“I would make the case that we want kids to either be really fluent and legible in either manuscript and cursive or both, but also in keyboarding, and the issue is that’s three versus teaching two, you know, there’s a real push on time in schools,” he said.
The U.S. Department of Education recommends in its “Tips for Parents on National Writing Day” to teach children to print before attempting cursive.
But some school systems are bucking the trend of abandoning cursive. In Wisconsin’s Eau Claire School District, students are now learning cursive in second grade instead of third in order for them to perform better on standardized tests. Studies show that students who know cursive often excel on tests because they can write their thoughts down faster using cursive.
The debate on cursive is likely to continue as schools eliminate—and then reintroduce—penmanship to the curriculum. http://news.yahoo.com/goodbye-cursive-writing-225300486.html
T. Rees Shapiro writes in the Washington Post article, Cursive handwriting disappearing from public schools:
The curlicue letters of cursive handwriting, once considered a mainstay of American elementary education, have been slowly disappearing from classrooms for years. Now, with most states adopting new national standards that don’t require such instruction, cursive could soon be eliminated from most public schools.
For many students, cursive is becoming as foreign as ancient Egyptian hieroglyphics. In college lecture halls, more students take notes on laptops and tablet computers than with pens and notepads. Responding to handwritten letters from grandparents in cursive is no longer necessary as they, too, learn how to use email, Facebook and Skype.
And educators, seeking to prepare students for a successful future in which computer and typing skills have usurped penmanship, are finding cursive’s relevance waning, especially with leaner school budgets and curricula packed with standardized testing prep. So they’re opting not to teach it anymore.
“It’s seeing the writing on the wall,” said Patricia Granada, principal at Eagle View elementary in Fairfax County. “Cursive is increasingly becoming obsolete.”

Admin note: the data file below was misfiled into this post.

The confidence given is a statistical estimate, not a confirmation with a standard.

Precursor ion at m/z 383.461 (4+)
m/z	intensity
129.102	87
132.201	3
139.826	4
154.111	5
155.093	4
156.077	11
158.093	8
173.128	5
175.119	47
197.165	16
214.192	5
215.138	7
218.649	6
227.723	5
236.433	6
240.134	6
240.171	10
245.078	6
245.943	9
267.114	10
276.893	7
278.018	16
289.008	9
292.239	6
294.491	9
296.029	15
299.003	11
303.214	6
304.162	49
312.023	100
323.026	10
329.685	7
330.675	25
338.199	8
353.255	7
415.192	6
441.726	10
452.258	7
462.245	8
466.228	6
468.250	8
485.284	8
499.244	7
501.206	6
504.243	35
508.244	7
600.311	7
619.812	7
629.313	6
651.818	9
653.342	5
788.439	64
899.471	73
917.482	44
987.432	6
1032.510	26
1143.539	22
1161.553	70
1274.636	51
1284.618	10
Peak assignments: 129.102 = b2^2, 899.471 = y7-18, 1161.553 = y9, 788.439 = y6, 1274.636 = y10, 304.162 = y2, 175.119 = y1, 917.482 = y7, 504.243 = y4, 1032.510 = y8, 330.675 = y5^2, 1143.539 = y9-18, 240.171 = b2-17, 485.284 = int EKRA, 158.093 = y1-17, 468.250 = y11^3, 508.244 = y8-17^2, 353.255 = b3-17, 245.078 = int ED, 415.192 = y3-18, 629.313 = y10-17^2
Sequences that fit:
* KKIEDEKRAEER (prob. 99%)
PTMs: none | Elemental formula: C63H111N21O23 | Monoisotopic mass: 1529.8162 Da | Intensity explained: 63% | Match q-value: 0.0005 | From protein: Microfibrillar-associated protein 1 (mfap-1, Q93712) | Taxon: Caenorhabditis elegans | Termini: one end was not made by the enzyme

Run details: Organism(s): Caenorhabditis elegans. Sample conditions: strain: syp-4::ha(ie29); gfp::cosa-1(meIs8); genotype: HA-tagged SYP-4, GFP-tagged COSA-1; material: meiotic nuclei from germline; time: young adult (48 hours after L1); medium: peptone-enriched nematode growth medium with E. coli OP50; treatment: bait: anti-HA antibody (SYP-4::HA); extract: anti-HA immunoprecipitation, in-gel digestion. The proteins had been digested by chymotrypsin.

Michael Hairston, president of the Fairfax Education Association, the largest teachers union in the county, called cursive “a dying art.”
“Cursive writing is a traditional skill that has been replaced with technology,” Hairston said. “Educators are having to make choices about what they teach with a limited amount of time and little or no flexibility. Much of their instructional time is consumed with teaching to a standardized test.” http://www.washingtonpost.com/local/education/cursive-handwriting-disappearing-from-public-schools/2013/04/04/215862e0-7d23-11e2-a044-676856536b40_story.html?wpisrc=emailtoafriend
See, Should cursive writing be required? A N.C. bill would mandate it http://www.washingtonpost.com/blogs/answer-sheet/wp/2013/02/23/should-cursive-writing-be-required-a-n-c-bill-would-mandate-it/
Together with neurophysiologist Jean-Luc Velay at the University of Marseille, Anne Mangen has written an article published in the Advances in Haptics periodical. They have examined research which goes a long way in confirming the significance of these differences.
An experiment carried out by Velay’s research team in Marseille establishes that different parts of the brain are activated when we read letters we have learned by handwriting, from those activated when we recognise letters we have learned through typing on a keyboard. When writing by hand, the movements involved leave a motor memory in the sensorimotor part of the brain, which helps us recognise letters. This implies a connection between reading and writing, and suggests that the sensorimotor system plays a role in the process of visual recognition during reading, Mangen explains.
Other experiments suggest that the brain’s Broca’s area is discernibly more activated when we are read a verb which is linked to a physical activity, compared with being read an abstract verb or a verb not associated with any action….